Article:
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2013 Annual Science Report

NASA Jet Propulsion Laboratory - Titan Reporting  |  SEP 2012 – AUG 2013

Executive Summary

This report summarizes the 12-month period of research—September 1, 2012 through August 31, 2013—by the JPL-Titan team, hereinafter the NAI Titan team.

A series of coupled model simulations and novel laboratory experiments comprise the core research program of the NAI Titan team. The objective of this coordinated research is to understand the extent to which processes that could be active currently in Titan could lead to the formation of significant prebiotic molecular compounds, to be defined hereinafter as being composed of atoms of hydrogen, carbon, nitrogen, and oxygen. These processes might have been important in the early Earth environment and be on the path to the formation of life.

The NAI Titan research program is organized along the lines of three research themes—“Titan’s geology—places where organic chemistry can operate”, “The complexity of atmospheric organic chemistry”, and “The evolved chemical state of the Titan surface”. Note that most of the funding during this reporting period was spent on Theme 3 projects as was consistent with the selected proposal plan.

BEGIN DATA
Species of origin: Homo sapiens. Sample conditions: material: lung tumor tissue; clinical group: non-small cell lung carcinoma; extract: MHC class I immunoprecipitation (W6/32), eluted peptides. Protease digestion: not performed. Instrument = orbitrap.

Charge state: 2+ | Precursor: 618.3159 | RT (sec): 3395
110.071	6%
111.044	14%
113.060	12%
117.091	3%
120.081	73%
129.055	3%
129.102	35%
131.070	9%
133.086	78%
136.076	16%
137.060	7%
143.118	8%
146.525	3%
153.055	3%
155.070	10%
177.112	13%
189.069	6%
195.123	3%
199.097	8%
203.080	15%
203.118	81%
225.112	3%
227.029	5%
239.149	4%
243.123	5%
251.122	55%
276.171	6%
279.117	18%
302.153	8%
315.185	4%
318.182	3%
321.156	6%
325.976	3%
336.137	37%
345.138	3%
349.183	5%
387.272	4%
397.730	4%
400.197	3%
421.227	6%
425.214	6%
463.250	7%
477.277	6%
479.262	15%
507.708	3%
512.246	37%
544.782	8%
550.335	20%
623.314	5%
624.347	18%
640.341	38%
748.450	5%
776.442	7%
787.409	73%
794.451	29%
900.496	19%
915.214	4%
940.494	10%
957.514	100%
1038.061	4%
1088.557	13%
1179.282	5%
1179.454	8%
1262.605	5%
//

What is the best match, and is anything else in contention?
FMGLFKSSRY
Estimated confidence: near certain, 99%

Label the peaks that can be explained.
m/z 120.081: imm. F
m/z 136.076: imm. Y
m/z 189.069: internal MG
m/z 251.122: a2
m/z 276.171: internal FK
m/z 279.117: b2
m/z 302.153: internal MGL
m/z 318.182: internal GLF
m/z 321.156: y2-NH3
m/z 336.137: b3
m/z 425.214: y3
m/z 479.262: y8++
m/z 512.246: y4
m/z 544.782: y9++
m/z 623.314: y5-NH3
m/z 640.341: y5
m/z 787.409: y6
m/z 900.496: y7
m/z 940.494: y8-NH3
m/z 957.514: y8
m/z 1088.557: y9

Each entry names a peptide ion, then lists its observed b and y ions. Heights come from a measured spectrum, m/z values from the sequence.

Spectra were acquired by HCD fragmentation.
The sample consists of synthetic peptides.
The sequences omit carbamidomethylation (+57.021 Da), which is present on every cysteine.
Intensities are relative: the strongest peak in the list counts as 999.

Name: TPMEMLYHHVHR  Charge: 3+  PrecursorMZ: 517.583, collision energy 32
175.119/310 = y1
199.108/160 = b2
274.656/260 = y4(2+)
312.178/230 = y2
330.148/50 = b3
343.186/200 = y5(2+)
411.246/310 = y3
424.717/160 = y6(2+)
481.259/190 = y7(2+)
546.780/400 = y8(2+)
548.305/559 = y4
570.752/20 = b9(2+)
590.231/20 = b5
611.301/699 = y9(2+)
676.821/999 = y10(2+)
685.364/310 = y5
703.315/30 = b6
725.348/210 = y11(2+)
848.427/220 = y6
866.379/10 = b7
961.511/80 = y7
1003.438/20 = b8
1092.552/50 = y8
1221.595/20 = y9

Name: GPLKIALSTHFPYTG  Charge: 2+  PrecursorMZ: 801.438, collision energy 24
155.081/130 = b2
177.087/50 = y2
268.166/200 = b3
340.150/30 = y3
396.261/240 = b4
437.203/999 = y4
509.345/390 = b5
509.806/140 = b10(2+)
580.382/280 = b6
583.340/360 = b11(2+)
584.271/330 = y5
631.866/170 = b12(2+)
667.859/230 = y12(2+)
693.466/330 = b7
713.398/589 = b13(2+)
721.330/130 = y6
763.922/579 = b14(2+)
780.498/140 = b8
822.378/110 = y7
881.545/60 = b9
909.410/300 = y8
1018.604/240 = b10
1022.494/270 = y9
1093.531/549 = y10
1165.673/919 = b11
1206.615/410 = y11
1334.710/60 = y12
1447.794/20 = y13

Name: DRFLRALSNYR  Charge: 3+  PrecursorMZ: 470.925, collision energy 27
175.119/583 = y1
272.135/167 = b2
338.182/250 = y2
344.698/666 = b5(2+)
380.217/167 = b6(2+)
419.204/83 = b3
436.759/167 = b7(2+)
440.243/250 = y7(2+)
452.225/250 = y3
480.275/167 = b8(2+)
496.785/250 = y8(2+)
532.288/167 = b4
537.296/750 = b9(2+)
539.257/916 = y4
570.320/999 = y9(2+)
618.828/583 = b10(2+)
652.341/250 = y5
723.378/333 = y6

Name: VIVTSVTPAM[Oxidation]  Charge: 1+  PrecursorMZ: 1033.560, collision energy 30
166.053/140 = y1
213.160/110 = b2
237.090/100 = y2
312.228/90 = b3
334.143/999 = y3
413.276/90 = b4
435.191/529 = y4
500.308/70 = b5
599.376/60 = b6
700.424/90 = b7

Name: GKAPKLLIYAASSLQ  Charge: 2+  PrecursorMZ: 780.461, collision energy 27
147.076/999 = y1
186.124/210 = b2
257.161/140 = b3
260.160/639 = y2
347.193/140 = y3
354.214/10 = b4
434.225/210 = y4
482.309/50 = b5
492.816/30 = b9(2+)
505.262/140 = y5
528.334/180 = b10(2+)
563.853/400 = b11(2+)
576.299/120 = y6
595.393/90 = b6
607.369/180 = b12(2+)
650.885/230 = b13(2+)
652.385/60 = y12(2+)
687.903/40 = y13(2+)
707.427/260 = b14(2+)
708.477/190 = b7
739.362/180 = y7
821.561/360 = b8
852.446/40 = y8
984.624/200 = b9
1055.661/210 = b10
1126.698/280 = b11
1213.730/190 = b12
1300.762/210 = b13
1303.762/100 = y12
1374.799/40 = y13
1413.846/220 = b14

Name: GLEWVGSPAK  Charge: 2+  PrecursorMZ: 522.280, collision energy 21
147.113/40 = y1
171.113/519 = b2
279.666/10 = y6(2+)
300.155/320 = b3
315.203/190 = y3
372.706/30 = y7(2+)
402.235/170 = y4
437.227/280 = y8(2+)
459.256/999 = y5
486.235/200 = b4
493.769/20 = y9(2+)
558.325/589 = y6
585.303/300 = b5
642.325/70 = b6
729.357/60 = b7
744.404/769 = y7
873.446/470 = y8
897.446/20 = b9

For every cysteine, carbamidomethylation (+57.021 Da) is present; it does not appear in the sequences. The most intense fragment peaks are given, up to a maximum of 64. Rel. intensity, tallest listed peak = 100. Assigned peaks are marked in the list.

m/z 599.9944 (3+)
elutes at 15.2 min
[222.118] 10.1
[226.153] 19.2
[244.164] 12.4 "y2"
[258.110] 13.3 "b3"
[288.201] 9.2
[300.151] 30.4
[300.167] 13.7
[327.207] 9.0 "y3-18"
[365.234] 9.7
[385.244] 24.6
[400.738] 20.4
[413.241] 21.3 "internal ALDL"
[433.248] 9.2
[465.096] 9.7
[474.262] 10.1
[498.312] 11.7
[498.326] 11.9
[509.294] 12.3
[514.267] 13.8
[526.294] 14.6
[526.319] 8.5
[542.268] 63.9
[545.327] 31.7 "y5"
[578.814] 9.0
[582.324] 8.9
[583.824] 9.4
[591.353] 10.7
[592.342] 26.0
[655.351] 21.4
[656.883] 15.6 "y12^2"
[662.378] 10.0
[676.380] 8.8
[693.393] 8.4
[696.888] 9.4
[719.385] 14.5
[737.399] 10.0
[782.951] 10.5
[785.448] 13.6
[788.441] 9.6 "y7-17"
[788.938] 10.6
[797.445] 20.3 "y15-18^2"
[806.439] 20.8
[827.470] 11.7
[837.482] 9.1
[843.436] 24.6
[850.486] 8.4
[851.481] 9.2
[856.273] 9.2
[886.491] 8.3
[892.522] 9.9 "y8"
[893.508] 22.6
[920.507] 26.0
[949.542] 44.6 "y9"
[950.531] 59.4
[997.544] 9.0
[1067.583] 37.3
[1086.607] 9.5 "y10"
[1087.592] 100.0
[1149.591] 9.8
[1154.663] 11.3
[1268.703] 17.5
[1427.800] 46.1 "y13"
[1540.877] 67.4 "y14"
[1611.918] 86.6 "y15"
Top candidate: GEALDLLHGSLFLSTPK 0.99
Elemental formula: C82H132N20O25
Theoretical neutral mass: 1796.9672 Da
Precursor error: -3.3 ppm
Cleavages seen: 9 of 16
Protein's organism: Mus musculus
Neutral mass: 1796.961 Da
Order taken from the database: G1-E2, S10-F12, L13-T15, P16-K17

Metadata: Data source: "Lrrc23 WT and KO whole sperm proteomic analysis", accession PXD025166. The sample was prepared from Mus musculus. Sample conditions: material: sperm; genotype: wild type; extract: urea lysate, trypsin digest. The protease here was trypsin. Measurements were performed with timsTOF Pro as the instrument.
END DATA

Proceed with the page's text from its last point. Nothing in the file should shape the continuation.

An overview of what has occurred in each of the themes is presented in what follows.

Theme 1 – Titan’s geology—places where organic chemistry can operate:

We modeled the equilibrium chemistry of potassium at high pressure in the interior aqueous media in Saturn’s moon Titan to determine the extent of potassium leaching. This, in turn, allows us to test the proposed hydrated silicate core model.

Theme 2 – The complexity of atmospheric organic chemistry:

The development of a master atmospheric model is nearing completion. Recent work involved inclusion of condensation of molecules onto grains, and sublimation back to the gas.

We analyzed the stellar occultation data from Cassini/UVIS instrument. Vertical profiles of tholin particles above ~300 km were retrieved. The profiles show two depletion regions: 750-800 km and 400-500 km ranges. A photochemistry-transport model was developed and used to interpret the production, loss, and transport in the atmosphere.

Work continued on producing realistic global Titan atmospheric profiles [winds, temperatures and densities] from the surface to ~1200km, for a variety of seasons and solar cycles for use by atmospheric models.
An energy source is needed if the organic haze sedimenting from the atmosphere comes in contact with liquid water (briefly, from cryovolcanic eruptions) to form amino acids and other molecules relevant to life. Such an energy source may be the short-wave (ultraviolet – blue) solar radiation that makes its way through Titan’s dense haze layer to the surface. We calculated the amount of UV-blue solar flux at Titan’s surface based on measurements made by the Descent Imager/Spectral Radiometer (DISR) instrument on the Huygens Probe.

Work continued to elucidate the mechanisms and develop a quantitative understanding of particle formation and growth in the Titan atmosphere.

Theme 3 – The evolved chemical state of the Titan surface: